Open any pregnancy or baby book, and you’ll find that list: the baby essentials, the things you absolutely cannot live without. While many accessories are easily recognized as frivolous, certain items are truly indispensable: the basic necessities for life with a baby.
Or are they?
In this weekly series, we’ll be looking at several baby essentials that really aren’t. They may be useful in certain situations, but if money or space is tight, or if you’re just looking to simplify and reduce consumerism and waste, here’s how to get along just fine without these so-called “essentials.“
In Part 1, we questioned the crib. Part 2 bemoaned the bucket. Part 3 scrutinized the stroller. Part 4 ditched the diapers. This week, let’s scrub the tub!
Non-Essential #5: Baby Bathtubs
I’ll admit off the bat that I hemmed and hawed a bit whether to include this item in this series. Many parents do already understand that’s it’s not really an “essential.” But since it’s another big hunk of plastic that we can live without, frequently included on “the lists,” and since many parents are not fully aware of the alternatives, I decided to include it.
Convenience or Nuisance?
Supposedly just the right size and shape to safely contain a slippery, squirmy newborn, baby bathtubs always seem convenient. Until you actually use one.
In my experience, at least (I’ll confess that, full of optimism, I used them — briefly — with both of my babies), they are little to no help in keeping baby in a secure position. Baby still slides everywhere.
Then when you’re done, it has to be drained, rinsed, dried, and stored somewhere. And suddenly this unusual shape that seemed so well-designed to hold a baby reveals its big, awkward, bulky, and hard-to-fit-anywhere true colours. For a 10-minute bath, it’s an awful lot of work… and then your baby is just going to outgrow it within a few months anyway.
Alternatives to Plastic Bathtubs
Newborn babies are so tiny that any biggish bowl can serve just fine for a bath. Other options would include any bucket you have on hand, and of course your kitchen or bathroom sink. Anything that holds water can be a bathtub. Of course, you should only have a small amount of water in there and always keep your hands on your baby, but hopefully I don’t need to remind you of that.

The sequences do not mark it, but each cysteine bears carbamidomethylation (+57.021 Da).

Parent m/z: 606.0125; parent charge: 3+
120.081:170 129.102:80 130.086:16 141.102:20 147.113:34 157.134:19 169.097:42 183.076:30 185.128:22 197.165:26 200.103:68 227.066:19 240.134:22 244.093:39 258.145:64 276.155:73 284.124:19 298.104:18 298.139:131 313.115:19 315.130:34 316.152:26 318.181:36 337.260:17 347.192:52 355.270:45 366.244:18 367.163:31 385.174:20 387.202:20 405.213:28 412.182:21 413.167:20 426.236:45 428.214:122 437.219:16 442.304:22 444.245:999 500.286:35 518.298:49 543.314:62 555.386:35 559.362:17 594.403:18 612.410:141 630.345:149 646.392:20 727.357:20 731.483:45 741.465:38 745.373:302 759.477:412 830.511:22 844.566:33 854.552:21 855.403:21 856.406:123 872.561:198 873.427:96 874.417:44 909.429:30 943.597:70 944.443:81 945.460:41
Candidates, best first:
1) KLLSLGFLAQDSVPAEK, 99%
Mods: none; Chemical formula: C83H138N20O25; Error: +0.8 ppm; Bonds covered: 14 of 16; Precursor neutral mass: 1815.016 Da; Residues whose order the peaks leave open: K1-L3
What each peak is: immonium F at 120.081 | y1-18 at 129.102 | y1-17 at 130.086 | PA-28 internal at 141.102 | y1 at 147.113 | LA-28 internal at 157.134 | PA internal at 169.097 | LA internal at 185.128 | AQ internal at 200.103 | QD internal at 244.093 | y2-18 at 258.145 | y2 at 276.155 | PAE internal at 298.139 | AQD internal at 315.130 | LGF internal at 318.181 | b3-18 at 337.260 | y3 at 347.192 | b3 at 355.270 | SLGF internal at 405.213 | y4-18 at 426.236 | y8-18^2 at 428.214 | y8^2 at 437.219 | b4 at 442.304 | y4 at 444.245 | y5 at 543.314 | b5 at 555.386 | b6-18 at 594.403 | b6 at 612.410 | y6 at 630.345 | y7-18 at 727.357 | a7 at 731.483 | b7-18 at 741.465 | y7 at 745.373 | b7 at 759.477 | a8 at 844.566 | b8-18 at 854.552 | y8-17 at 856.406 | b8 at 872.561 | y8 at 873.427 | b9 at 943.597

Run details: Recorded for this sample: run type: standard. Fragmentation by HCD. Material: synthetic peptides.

Babies don’t always need “immersion” baths anyway. Unless you have big dried-on poo messes to deal with, infants don’t really get all that dirty, and many are quite alarmed and disturbed at being placed in any tub of water, especially as newborns. A simple sponge bath, with baby lying on a towel or simply in your arms, will suffice just fine until they are big and dirty enough to really need more rigorous bathing. And as for the big dried-on poo messes, if you’ve ditched your diapers, odds are that you won’t be dealing with that particular kind of mess quite as often anyway.
Another wonderful option is to just bring your baby into the bathtub with you. How often do new mothers lament that they can’t even get enough time away from caring for their newborn to have a shower? This is the perfect solution. You get a soothing, luxurious bath, skin-to-skin bonding time with your baby, and a clean little tike as part of the bargain. Fussy babies frequently become calm and serene when bathing with mommy.
Herbal baths can be beneficial for both mom and baby, helping to heal postpartum wounds as well as the umbilical stump.